Noel A. Zabaronick
Master's Thesis submitted to the Faculty of the Virginia Tech in partial fulfillment of the requirements for the degree of
Master of Science
Richard O. Claus, Chair
Lynn Abbott, Member
Marten DeVries, Member
Anbo Wang, Member
April 4, 1997
We describe a system for tracking the motion and determining the velocity of the human eye using a combination of fiber optics and imaging optics integrated with a CCD camera, a framegrabber, and a PC. Systems such as the one we describe are needed for monitoring location of interest for better human- computer interfaces and virtual reality simulations, for monitoring pilot cognitive skills during flight simulations, and for detecting the early warning signs of driver drowsiness. Where some eye-tracking devices are cumbersome because they require a person to limit head motion to remain in view of a camera or uncomfortable because they require the use of an elaborate headpiece, our proposed system is as simple to wear as a pair of eyeglasses, with the only added weight to the glasses being that of a fiber optic bundle.
This fiber bundle guides the image of an 880 nm LED illuminated eye as it is reflected from a hot mirror built into the eyeglass assembly. The guided image is focused onto a CCD and the camera's output is linked to a PC framegrabber card. Software written in Microsoft Visual C++ locates the user's pupil in each video image and tracks the motion and velocity of the pupil over time.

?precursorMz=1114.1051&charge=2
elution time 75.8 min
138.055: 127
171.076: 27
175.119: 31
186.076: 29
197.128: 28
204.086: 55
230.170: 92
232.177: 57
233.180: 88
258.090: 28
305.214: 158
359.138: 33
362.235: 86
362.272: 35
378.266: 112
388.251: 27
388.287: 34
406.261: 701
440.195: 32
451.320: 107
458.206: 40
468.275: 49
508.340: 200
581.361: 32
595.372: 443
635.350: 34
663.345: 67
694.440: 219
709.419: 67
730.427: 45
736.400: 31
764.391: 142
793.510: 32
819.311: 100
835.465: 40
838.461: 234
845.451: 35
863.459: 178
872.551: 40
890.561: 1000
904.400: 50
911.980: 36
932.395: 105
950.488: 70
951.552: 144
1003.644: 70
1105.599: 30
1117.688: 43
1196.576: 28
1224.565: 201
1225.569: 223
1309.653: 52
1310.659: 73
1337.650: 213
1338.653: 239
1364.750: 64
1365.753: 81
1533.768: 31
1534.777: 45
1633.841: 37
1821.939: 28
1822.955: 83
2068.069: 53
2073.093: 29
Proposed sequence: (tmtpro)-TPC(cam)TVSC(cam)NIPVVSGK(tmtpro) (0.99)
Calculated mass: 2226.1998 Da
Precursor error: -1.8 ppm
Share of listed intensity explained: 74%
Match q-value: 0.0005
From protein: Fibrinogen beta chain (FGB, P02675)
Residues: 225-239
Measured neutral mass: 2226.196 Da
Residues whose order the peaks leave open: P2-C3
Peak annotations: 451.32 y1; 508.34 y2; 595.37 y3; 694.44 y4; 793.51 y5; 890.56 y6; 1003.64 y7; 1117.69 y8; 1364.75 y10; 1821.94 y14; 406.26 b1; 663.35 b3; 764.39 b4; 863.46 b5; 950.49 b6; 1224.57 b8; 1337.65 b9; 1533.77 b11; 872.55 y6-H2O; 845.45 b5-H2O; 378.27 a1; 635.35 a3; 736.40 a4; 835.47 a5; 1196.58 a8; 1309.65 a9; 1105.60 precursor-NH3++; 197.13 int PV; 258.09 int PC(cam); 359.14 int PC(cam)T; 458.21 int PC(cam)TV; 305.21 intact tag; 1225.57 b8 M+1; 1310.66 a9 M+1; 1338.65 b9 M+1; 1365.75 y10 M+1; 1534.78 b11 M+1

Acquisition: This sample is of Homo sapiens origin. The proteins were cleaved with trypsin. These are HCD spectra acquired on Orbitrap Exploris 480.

The prototype system tracks the center of the pupil to an accuracy of only 1/5 of the pupil size. This diminished accuracy results from the minimized computation scheme of pupil detection. The technique relies on edge detection and direction of image gradient over very few pixels so that the system is optimized for speed. Many other methods of pupil detection could be investigated in future research in order to optimize such a system for other parameters.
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